TreeHugger has covered the Curry Stone Prizes since they started in 2008 (see related links to left), for good reason:
The prize recognizes both individuals and firms who use innovative design strategies to address critical issues such as food scarcity, clean water access, disaster response, housing rights, health care, education, post-conflict development and peace-keeping.
Readers will have seen a few of this year's winners on the site before;
We just showed this building and the work of MASS design a few weeks ago in Mass Design Uses Local Materials, Simple Technologies to Build Modern Hospital in Rwanda
Model of Architecture Serving Society—aka MASS Design—is a Boston-based architecture firm that has created an alternative practice designing healthcare facilities in resource-limited settings, primarily in developing countries emerging from crisis.
We have also shown the Liter of Light before.
Hundreds of millions of people live in informal settlements worldwide. Many of these chockablock dwellings lack windows or adequate daylighting, and in tropical locales are often made darker by extended roofing favored for protection from rain and hot sun. Residents of informal settlements often resort to kerosene, candles, or inventive wiring for light, risking health and safety in the process. Many simply go without.
The Center for Urban Pedagogy (CUP) collaborates with students, policy experts and community advocates, and designers and artists to explain complex urban-planning processes and policy-making decisions through understandable visual communications and multimedia toolkits.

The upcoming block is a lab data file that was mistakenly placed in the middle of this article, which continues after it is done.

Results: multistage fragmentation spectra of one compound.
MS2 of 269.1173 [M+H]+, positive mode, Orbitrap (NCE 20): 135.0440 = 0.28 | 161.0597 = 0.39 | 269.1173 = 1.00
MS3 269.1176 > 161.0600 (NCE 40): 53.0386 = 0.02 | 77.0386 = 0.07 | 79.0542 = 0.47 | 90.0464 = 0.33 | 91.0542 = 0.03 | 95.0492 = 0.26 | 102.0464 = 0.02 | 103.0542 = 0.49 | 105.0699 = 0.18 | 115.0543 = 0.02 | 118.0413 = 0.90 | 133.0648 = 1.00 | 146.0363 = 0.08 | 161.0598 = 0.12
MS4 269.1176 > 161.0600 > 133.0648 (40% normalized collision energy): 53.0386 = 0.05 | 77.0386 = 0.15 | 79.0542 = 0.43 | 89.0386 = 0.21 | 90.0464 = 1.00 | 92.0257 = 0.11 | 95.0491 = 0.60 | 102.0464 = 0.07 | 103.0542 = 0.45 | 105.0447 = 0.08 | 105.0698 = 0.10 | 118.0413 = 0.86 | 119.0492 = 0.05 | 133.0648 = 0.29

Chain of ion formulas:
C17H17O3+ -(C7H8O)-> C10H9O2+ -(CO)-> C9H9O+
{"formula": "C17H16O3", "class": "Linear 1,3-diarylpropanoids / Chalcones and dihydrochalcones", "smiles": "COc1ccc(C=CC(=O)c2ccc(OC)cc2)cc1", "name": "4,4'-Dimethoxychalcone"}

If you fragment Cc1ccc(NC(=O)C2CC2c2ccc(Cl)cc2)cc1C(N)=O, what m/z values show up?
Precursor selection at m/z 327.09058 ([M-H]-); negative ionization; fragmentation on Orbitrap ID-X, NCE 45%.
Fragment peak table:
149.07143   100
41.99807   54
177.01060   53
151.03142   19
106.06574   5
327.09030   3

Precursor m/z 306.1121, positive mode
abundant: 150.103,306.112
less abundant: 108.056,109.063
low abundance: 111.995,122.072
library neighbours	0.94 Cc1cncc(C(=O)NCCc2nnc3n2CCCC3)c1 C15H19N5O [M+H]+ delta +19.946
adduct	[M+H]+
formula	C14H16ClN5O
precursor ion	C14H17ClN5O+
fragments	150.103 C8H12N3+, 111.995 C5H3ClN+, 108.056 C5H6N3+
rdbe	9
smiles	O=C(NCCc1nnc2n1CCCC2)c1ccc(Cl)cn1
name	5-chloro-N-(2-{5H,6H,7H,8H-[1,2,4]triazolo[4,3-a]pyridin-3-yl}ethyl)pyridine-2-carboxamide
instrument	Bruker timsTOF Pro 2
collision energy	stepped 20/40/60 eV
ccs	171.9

Jeanne van Heeswijk is an artist who facilitates the creation of lively and diversified public spaces, typically from disenfranchised or derelict sites. Her socially engaged practice generates new forms of encounter while challenging bureaucratic conventions and acquired rules.
Riwaq Centre for Architectural Conservation has spent more than two decades documenting Palestinian heritage and culture through holistic restoration of the built environment. Riwaq sees architectural restoration as a social and economic incubator; the projects it facilitates serve the public, create jobs, and strengthen community identity. Riwaq has done pioneering work in a region greatly affected and fragmented by conflict, completing complicated, multi-stakeholder projects on a large scale in the face of many logistical and sociopolitical challenges. For Riwaq, conservation and historic restoration are not about creating a museum piece—they are tools for social and economic advancement.
See more on all the winners at the Curry Stone Design Prize site.